In July 2023, Byron welcomed one of its only sit-down Middle Eastern restaurants in the form of The Smoking Camel. Created by the same hospitality owners as popular Byron spots Light Years, Pixie Food and Wine, and Moonlight, The Smoking Camel was designed as a Middle Eastern discoteca.
“We really wanted to be sure that the space transported diners away from Byron Bay, taking them to Cario, Tel Aviv, or Istanbul,” says Kim Stephen, one of the venue’s co-owners.
“Erring on the side of kitsch to encourage diners to sink into the playfulness of the atmosphere and menu, we used bold colours and gold accents to create a venue that feels like you are entering the most vibrant Bedouin tent imaginable, down to the arched doorway.”
Curated by executive chef and co-owner Robbi Oijvall, The Smoking Camel’s menu focuses on flavours from Lebanon, Turkey, and Israel. Stephen describes the menu as bursting with spices and methods from all over the region.
To start, choose from mezze-like hummus with harissa oil, smashed falafel with green goddess tahini, and sumac spiced tuna tartare. Mains include shawarma spiced chicken, halloumi and veggies, and BBQ king prawns with café de Cairo, curry leaf, and lemon.
“I personally love the Baharat beef shish,” says Stephen. “The tender meat off the charcoal mixed with the perfectly balanced Baharat flavours is a centrepiece for any meal I have at The Smoking Camel, paired with any of the side salads or a dollop of hummus from the mezze section.”
A dessert highlight is the ‘dessert mess’, a mix of baklava gelato from the group’s venue, Frankies Gelato, pistachio sand, rosewater, strawberry and honey coco whip. Another option to finish is a saffron rice pudding with mango passion fruit gelato and spiced orange.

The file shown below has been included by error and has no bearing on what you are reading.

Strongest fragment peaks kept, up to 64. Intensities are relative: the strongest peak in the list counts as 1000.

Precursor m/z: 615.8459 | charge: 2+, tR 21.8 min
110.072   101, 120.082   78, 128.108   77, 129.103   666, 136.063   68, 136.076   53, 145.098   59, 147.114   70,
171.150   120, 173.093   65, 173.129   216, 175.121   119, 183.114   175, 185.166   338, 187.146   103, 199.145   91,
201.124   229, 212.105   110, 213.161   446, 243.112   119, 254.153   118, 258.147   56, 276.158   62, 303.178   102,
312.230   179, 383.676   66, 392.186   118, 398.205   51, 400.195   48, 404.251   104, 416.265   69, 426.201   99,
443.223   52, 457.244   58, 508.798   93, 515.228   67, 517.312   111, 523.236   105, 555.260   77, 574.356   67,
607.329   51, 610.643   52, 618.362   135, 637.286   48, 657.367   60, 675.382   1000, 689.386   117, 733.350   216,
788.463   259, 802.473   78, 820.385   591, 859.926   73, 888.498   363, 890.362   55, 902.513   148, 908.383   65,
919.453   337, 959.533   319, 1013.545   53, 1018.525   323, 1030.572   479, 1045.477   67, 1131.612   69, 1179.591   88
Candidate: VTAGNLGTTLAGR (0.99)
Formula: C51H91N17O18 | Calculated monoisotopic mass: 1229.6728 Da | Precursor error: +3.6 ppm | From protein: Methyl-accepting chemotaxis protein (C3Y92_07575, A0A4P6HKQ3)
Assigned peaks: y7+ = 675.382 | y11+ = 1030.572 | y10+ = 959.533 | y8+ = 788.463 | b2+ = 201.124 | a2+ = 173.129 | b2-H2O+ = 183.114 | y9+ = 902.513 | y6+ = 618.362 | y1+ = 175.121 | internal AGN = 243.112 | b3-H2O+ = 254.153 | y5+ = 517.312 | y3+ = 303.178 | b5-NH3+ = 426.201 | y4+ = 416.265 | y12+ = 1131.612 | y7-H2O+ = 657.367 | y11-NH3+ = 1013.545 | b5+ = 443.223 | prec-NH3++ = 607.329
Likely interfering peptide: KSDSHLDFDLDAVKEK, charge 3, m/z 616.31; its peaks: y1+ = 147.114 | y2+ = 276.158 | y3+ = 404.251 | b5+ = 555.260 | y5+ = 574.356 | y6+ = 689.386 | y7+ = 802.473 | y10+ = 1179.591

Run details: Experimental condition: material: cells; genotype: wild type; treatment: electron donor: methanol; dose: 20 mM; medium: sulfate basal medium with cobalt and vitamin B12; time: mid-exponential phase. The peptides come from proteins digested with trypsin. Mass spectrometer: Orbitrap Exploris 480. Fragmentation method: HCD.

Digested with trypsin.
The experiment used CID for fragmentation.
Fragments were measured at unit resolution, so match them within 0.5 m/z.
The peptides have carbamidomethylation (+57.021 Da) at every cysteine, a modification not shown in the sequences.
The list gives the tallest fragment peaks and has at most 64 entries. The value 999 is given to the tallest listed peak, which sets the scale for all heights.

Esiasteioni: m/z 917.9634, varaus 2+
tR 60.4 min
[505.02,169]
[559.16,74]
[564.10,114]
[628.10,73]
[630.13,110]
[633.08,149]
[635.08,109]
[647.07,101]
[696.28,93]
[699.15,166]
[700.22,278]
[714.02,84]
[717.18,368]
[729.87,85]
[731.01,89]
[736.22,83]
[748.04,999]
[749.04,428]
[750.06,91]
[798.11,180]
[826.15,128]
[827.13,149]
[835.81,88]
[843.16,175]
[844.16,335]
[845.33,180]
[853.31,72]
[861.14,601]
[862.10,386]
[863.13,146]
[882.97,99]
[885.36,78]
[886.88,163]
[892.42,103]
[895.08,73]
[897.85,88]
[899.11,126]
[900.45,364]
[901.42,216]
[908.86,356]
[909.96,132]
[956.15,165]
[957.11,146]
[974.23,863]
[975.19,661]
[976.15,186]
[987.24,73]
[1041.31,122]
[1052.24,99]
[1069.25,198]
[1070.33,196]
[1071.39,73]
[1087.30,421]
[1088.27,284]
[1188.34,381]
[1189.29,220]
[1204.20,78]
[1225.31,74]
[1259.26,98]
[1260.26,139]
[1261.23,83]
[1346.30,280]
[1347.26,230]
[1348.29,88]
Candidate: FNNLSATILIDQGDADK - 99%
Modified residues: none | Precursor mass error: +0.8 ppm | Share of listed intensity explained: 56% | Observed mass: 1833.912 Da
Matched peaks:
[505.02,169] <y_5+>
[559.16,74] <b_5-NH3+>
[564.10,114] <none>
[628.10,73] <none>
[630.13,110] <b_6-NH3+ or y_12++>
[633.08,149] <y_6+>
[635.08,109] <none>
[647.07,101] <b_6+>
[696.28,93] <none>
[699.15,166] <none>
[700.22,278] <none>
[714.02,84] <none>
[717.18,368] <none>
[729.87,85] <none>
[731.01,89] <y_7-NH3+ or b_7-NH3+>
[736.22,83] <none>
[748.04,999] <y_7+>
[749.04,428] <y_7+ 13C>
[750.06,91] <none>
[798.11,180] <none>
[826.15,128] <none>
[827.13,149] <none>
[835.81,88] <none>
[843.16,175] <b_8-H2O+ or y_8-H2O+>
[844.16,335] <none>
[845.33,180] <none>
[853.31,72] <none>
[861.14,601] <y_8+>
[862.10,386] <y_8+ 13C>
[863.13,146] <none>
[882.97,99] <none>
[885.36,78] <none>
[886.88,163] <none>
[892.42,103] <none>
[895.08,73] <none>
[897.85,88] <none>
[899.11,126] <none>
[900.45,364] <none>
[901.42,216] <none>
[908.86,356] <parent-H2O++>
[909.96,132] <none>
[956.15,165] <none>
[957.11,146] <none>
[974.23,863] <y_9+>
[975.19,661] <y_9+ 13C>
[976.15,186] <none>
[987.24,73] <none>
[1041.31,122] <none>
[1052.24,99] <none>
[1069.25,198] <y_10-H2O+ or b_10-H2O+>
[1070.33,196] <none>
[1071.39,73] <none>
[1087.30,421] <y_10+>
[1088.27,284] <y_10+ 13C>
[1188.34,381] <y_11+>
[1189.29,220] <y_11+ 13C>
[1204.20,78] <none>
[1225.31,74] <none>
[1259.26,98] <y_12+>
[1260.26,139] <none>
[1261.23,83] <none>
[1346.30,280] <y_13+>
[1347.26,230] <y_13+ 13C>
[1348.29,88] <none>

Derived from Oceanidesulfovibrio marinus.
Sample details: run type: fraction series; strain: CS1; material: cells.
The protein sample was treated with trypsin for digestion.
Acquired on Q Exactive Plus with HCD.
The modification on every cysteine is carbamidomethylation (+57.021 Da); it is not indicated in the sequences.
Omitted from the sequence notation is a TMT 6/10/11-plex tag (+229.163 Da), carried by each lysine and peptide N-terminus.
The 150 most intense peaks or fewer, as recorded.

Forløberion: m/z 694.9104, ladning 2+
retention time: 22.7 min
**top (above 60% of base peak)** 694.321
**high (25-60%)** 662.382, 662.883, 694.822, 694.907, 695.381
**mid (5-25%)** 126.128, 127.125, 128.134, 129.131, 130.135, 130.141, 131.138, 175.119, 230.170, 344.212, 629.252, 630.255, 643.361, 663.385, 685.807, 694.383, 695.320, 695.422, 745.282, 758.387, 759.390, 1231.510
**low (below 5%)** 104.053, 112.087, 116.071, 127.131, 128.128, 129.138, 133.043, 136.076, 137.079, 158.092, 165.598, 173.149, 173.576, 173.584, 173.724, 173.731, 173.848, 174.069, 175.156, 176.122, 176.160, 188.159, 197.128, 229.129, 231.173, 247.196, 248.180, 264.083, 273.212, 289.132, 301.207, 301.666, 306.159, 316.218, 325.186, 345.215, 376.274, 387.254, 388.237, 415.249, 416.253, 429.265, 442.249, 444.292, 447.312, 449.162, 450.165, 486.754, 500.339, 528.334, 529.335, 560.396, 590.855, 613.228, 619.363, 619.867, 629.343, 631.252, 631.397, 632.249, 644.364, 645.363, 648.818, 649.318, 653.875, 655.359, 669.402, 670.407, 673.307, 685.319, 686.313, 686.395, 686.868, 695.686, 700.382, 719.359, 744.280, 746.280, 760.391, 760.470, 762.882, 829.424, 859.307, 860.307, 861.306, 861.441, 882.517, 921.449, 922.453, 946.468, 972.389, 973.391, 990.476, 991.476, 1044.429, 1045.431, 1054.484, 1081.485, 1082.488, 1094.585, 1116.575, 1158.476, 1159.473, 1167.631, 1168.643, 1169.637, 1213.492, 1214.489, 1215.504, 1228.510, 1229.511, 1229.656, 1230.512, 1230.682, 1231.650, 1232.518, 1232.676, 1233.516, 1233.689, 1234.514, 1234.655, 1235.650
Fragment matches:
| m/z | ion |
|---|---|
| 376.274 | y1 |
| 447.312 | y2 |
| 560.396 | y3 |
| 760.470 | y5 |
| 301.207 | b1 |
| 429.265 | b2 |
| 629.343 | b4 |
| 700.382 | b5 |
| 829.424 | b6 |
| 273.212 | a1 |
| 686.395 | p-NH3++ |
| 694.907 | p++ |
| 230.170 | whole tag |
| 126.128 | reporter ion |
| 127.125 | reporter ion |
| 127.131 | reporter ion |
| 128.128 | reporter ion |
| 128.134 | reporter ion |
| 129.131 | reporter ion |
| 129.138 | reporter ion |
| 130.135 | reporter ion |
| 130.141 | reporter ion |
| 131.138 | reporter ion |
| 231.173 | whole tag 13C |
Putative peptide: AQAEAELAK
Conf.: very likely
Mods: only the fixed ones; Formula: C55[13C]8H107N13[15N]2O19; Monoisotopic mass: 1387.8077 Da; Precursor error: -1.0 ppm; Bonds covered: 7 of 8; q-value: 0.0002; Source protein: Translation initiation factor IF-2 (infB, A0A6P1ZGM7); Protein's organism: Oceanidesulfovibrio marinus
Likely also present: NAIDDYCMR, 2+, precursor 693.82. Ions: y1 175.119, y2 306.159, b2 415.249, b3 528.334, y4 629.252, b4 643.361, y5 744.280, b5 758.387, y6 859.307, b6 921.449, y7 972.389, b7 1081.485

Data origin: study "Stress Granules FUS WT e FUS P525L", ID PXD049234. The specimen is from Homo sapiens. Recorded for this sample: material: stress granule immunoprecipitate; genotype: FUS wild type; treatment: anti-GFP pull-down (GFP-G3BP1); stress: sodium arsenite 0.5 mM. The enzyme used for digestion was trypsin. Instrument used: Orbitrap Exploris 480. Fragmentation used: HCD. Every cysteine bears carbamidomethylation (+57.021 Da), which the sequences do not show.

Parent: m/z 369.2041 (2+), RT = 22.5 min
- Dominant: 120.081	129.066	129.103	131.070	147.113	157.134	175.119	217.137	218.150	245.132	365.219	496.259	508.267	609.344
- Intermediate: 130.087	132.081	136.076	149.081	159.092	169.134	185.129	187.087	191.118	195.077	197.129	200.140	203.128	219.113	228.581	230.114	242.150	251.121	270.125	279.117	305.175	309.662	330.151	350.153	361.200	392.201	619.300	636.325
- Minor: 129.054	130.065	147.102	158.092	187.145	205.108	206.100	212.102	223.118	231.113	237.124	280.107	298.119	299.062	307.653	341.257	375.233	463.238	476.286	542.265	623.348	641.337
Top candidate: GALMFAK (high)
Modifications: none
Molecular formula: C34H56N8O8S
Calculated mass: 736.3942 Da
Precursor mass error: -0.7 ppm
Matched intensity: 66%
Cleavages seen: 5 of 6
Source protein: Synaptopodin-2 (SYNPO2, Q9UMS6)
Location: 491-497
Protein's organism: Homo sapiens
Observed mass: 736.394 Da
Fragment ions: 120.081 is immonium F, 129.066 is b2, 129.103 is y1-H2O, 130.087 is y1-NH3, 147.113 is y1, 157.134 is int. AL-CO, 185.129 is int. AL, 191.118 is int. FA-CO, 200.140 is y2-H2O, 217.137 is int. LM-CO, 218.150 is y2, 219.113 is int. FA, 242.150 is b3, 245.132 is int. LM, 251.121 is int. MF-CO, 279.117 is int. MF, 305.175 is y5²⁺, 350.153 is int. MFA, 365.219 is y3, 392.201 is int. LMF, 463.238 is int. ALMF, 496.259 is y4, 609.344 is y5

“Joachim and I have loved playing around with spices from different regions, seeing how we can enhance traditional dishes to create a unique offering,” says Oijvall.
This twist-on-traditional spills onto the cocktail menu, too, with the likes of ‘Turkish Delight’ with Bookies Dry Gin, pomegranate, cranberry, lime and foam, ‘The Oasis’ with tequila, lime and cucumber and the ‘Dead Sea Ice Tea’ with dark rum and pomegranate tea. Wines were sourced with a focus on Lebanese producers who work with indigenous grapes out of the Bekaa Valley, one of the oldest winemaking areas in the world.
Rounding out the drinks list is a selection of tinnies from Byron businesses like Stone & Wood, Earth Beer Co., and Wandana Brewing.
“It’s been incredibly nostalgic to watch this venue transform,” says Oijvall. “Closing our first Light Years was a bittersweet moment for us all. But the reincarnation of the space has been one for the ages, and we’re beyond excited to have our customers reacquaint themselves with the old stomping ground.”
The 55-seat venue was designed by Week Days Design, the same team that curated the group’s moody Japanese Hibachi and wine bar Moonlight last year. It centres around colourful, gilded interiors that match the opulence and festivity of the Middle East. Think curved archways, billowing curtains, and cutouts of gold camels above the bar.